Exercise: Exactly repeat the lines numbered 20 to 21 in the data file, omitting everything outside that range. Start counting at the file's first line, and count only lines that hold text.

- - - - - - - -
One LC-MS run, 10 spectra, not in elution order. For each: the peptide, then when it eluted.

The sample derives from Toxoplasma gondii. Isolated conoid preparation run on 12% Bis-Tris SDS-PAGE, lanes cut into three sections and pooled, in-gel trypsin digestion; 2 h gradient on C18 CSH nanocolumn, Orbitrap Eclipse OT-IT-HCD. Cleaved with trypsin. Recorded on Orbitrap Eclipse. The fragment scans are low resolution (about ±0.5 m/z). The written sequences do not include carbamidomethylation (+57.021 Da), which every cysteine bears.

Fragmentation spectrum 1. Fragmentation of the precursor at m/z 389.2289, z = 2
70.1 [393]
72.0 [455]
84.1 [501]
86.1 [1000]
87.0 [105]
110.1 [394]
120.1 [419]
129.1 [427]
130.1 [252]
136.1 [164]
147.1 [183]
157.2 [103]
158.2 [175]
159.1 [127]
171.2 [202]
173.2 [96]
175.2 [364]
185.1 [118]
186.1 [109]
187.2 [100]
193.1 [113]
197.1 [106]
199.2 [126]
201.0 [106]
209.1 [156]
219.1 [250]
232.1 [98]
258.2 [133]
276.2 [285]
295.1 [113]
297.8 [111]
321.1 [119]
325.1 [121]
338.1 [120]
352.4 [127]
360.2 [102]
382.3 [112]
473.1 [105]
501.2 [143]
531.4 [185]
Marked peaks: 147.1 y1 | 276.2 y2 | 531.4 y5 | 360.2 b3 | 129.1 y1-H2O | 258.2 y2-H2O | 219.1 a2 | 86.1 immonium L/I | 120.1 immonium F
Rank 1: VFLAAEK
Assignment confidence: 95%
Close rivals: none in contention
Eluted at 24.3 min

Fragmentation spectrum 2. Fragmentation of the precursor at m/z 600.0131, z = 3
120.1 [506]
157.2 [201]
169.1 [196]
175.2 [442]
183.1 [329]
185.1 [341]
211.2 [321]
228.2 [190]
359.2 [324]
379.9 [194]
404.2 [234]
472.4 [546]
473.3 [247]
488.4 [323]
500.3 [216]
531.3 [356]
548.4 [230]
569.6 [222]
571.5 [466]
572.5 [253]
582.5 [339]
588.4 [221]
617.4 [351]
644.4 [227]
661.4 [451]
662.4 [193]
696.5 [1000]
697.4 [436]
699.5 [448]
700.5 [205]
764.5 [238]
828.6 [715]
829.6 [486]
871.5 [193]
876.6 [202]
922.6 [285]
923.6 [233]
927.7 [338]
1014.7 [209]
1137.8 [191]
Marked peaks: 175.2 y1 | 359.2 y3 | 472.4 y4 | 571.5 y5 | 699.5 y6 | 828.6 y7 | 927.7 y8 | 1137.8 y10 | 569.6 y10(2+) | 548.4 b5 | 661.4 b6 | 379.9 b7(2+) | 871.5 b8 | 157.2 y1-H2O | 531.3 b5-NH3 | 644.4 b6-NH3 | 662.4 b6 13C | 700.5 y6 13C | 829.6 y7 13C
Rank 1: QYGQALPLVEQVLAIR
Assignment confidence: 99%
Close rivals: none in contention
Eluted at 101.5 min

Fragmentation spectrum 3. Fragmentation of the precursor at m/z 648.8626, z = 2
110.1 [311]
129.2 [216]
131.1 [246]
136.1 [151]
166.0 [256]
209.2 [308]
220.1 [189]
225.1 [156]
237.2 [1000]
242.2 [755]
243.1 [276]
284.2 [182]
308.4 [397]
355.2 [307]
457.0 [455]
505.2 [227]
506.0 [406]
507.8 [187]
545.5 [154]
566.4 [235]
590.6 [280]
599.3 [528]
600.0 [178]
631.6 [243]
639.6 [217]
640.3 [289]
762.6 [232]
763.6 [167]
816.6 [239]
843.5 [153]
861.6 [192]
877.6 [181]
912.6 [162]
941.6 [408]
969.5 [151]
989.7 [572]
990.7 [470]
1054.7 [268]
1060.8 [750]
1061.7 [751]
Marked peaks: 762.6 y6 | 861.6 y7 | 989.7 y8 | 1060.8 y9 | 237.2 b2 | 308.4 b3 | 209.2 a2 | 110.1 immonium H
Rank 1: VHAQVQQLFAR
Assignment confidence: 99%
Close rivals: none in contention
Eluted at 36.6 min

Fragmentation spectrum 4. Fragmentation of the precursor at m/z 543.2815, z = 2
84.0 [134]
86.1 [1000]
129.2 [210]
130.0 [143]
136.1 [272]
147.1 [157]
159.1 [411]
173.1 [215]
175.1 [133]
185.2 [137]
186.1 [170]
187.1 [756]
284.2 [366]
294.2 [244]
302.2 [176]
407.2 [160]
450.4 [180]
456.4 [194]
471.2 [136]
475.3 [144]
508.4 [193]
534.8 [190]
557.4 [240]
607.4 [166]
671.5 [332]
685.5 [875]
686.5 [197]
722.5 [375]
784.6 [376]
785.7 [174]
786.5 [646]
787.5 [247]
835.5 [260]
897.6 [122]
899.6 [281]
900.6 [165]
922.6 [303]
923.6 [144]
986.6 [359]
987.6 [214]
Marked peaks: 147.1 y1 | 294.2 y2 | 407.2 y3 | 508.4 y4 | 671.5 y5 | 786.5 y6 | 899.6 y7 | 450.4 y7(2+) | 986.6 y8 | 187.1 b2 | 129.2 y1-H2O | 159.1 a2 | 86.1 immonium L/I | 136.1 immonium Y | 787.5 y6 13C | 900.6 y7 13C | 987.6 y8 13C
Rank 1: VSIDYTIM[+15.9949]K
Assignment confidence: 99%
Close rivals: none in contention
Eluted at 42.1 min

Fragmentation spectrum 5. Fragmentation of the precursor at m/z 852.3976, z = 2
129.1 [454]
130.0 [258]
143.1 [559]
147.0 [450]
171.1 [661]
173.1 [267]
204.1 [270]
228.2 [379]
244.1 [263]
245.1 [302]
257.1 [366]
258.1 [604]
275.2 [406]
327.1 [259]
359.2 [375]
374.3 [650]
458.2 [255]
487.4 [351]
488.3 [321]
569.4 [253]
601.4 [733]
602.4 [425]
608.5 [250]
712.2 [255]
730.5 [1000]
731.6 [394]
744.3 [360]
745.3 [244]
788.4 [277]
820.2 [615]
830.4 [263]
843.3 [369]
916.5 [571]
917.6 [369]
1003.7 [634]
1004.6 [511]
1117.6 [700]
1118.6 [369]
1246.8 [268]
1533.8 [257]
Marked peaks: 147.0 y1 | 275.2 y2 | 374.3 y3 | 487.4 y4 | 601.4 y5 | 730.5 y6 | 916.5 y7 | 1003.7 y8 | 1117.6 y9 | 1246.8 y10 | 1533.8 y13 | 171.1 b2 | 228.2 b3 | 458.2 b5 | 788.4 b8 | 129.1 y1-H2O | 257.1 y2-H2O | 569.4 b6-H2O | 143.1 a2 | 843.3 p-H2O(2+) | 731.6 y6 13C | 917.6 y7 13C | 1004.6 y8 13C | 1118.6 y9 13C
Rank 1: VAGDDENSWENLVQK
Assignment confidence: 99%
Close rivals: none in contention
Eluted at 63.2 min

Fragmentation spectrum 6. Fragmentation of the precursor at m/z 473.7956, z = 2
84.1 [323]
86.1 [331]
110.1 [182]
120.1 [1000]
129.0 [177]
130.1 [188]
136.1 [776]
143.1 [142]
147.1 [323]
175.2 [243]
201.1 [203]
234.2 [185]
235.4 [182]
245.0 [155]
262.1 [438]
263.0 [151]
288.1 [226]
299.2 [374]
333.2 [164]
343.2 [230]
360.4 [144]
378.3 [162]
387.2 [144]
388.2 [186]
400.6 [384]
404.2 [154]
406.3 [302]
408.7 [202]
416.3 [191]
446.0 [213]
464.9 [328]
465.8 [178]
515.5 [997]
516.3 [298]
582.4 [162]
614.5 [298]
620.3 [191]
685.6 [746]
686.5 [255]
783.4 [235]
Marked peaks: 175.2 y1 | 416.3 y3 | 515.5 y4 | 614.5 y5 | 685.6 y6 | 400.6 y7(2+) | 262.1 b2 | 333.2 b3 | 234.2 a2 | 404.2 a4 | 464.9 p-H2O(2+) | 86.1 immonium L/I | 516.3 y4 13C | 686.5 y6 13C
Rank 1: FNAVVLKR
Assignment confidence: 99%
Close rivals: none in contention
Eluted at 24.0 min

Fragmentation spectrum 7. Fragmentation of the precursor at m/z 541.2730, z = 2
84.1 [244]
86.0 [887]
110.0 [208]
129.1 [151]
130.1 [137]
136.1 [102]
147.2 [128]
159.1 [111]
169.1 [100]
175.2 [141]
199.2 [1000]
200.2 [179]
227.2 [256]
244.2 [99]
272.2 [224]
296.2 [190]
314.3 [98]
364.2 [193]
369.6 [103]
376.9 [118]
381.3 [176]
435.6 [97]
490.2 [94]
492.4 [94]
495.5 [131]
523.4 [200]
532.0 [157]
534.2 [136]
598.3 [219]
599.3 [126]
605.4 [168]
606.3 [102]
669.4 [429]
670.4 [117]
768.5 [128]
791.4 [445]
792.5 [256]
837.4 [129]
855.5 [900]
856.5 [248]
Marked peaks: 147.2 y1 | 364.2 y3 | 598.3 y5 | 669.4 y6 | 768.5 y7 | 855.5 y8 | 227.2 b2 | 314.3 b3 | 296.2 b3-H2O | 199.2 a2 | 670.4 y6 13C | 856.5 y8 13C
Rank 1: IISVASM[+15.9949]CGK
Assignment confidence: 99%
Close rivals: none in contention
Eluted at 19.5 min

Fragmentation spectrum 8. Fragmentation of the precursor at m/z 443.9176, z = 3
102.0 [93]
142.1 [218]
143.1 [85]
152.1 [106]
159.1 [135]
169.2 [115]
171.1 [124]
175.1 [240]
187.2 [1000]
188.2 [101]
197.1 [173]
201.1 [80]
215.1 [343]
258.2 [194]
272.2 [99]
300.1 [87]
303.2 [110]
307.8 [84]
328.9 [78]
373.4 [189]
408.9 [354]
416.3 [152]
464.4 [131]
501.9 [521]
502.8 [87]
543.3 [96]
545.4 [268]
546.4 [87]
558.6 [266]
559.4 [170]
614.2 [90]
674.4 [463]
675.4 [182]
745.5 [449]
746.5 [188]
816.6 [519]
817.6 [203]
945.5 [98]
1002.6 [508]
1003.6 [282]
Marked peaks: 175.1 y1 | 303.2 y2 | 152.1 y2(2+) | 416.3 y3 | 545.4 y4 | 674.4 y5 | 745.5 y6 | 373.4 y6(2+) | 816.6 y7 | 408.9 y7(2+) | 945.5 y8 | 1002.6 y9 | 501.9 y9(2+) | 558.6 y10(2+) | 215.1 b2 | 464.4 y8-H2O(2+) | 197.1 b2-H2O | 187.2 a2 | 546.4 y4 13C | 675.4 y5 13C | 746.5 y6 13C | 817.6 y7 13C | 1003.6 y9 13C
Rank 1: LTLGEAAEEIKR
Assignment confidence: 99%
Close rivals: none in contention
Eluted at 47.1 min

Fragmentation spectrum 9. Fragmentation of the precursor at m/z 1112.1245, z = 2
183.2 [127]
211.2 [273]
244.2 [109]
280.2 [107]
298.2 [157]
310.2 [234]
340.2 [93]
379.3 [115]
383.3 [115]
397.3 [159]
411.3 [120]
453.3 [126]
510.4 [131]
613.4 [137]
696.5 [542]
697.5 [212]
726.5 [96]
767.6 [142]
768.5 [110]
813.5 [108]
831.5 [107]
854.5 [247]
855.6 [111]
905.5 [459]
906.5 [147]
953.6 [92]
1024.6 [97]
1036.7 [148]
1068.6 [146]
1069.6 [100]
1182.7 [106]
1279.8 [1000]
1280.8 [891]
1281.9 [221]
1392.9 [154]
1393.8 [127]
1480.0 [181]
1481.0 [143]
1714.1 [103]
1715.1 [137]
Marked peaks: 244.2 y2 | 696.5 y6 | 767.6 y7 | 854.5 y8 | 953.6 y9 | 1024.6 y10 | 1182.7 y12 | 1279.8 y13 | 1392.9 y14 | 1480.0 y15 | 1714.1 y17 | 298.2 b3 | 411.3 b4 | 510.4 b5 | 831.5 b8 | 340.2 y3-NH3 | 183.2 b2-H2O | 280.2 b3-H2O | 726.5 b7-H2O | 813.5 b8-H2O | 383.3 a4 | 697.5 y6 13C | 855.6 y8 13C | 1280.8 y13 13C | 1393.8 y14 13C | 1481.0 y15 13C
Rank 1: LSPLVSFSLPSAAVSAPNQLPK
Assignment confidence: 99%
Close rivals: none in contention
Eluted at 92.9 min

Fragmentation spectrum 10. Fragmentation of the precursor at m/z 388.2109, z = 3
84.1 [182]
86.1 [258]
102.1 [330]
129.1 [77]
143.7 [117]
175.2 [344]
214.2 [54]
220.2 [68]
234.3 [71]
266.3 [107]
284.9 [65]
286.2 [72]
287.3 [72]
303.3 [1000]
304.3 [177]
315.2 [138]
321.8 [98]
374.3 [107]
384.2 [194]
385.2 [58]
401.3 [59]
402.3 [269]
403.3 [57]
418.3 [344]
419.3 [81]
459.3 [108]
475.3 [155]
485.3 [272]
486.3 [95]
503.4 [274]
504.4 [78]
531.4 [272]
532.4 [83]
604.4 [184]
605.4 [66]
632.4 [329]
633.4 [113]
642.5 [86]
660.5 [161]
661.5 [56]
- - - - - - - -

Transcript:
175.2 [364]
185.1 [118]